How do the three fundamental theorems of calculus look like?

general:

What does the Helmholz Theorem tells us?

And what general rules apply for potentials?

With the boundary condition “fields go to zero at infinity” the field is uniquely determined by its divergence and curl.

Curl-less (or “irrotational”) fields -> Theorem 1:

What do you know about field lines, flux and the Gauss law?

What is the curl of E?

Zero due to superposition principle one can apply Stockes’ theorem for all individual point charges and realise that the integral around a closed path is zero.

Electric potential, poisson and laplace equation?

Units of Potential. In our units, force is measured in newtons and charge in coulombs, so electric fields are in newtons per coulomb. Accordingly, potential is newton-meters per coulomb, or joules per coulomb. A joule per coulomb is a volt.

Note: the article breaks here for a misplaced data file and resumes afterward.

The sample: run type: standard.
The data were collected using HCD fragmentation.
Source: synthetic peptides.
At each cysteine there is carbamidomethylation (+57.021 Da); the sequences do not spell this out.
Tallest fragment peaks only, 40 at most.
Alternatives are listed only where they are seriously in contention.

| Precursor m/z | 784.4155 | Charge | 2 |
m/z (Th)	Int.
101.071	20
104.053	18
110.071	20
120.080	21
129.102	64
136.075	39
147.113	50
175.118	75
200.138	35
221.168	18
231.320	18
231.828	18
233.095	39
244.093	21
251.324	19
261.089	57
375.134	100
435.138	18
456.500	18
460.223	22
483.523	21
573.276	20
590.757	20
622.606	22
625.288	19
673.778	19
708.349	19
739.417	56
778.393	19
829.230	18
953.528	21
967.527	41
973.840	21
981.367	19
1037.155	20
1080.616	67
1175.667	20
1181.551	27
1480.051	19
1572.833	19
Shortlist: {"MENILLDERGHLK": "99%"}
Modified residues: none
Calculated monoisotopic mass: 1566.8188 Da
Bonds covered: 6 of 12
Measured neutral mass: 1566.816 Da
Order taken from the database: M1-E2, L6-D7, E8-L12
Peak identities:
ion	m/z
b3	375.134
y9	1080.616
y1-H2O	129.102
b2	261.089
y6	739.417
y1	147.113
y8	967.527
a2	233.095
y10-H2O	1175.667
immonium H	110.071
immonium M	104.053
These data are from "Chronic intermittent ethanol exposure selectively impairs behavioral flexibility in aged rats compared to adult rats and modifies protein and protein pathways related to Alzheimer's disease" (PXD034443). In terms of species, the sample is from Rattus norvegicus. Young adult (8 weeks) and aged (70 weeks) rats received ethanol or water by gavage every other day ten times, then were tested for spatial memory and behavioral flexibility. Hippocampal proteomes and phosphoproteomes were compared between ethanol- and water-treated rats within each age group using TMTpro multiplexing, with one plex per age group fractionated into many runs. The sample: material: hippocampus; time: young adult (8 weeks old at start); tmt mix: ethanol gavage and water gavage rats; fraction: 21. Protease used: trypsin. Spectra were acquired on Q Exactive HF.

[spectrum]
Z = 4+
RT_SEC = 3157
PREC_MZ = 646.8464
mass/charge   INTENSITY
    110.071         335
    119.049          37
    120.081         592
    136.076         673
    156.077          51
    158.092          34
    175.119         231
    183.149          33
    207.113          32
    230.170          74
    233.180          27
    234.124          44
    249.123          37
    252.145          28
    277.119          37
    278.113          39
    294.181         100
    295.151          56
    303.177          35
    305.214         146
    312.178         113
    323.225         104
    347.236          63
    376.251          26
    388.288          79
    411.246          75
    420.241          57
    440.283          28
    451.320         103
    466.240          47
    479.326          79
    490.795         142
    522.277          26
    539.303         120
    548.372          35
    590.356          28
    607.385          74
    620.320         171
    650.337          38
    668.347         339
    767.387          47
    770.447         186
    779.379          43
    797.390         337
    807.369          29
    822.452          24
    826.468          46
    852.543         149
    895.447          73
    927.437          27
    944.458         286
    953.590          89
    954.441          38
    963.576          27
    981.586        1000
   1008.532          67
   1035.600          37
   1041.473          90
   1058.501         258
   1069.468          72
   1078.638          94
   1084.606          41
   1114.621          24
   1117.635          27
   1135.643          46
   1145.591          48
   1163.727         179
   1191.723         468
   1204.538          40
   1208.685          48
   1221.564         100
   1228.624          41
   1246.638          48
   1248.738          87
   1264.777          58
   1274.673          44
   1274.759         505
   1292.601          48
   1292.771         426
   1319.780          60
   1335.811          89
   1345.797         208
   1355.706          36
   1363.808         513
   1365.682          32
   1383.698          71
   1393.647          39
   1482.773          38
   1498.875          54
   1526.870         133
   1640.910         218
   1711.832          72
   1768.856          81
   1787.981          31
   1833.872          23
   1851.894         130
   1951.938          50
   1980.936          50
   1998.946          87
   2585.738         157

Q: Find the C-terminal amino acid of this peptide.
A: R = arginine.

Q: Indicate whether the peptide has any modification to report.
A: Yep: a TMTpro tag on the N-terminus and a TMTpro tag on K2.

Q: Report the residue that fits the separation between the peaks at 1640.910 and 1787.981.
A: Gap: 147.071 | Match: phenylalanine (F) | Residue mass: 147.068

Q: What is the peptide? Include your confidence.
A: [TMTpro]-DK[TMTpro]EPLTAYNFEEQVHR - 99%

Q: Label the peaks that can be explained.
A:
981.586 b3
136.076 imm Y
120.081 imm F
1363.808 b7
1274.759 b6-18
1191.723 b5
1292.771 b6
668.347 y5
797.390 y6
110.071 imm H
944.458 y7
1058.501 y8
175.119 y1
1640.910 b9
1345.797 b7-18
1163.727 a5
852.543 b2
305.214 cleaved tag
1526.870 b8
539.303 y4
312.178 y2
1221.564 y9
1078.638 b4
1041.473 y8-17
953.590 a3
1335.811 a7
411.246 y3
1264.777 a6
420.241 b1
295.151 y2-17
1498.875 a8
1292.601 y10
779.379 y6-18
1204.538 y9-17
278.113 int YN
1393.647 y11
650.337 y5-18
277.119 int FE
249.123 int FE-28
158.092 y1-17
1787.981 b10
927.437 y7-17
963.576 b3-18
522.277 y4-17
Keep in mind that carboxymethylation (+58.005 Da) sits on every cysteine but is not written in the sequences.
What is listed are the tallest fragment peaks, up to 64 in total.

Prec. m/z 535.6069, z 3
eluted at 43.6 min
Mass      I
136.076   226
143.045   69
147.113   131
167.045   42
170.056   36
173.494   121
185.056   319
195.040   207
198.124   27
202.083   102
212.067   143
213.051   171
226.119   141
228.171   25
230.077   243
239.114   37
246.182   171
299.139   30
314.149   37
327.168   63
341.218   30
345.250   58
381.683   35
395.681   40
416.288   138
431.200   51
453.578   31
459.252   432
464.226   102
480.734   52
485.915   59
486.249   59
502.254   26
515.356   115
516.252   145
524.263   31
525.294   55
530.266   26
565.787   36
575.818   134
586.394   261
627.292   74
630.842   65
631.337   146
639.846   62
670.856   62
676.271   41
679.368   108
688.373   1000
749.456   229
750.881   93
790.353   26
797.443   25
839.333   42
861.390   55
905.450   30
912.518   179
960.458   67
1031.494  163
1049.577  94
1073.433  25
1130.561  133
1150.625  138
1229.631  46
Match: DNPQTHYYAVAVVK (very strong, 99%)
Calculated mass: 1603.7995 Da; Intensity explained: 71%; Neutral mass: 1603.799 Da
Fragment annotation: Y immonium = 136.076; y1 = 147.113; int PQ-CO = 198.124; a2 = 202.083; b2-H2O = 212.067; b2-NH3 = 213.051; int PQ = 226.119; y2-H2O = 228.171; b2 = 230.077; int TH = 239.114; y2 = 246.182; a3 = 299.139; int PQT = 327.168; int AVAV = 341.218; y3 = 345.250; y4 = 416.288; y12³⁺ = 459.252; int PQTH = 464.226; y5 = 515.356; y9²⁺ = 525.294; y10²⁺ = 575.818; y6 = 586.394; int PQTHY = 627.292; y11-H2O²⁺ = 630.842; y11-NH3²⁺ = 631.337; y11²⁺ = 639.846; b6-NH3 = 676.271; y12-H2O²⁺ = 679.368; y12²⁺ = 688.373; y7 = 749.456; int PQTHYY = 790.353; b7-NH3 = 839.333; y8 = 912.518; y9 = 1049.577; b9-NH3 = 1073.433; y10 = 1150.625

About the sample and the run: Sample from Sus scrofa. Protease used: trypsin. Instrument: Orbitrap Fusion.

Laplace Equation in 1 and 3 dimenstions?

its solutions are the harmonic funcitons

Gauss's law in the presence of dielectrics?

it makes reference only to free charges, and free charge is the stuff we control. Bound charge comes along for the ride: when we put the free charge in place, a certain polarization automatically ensues, by the mechanisms of Sect. 4.1, and this polarization produces the bound charge. In a typical problem, therefore, we know ρ f , but we do not (initially) know ρb; Eq. 4.23 lets us go right to work with the information at hand. In particular, whenever the requisite symmetry is present, we can immediately calculate D by the standard Gauss’s law methods.

Definition of current and its link to the continuity equation?

Divergence and curl of B?

Magnetic vector potential?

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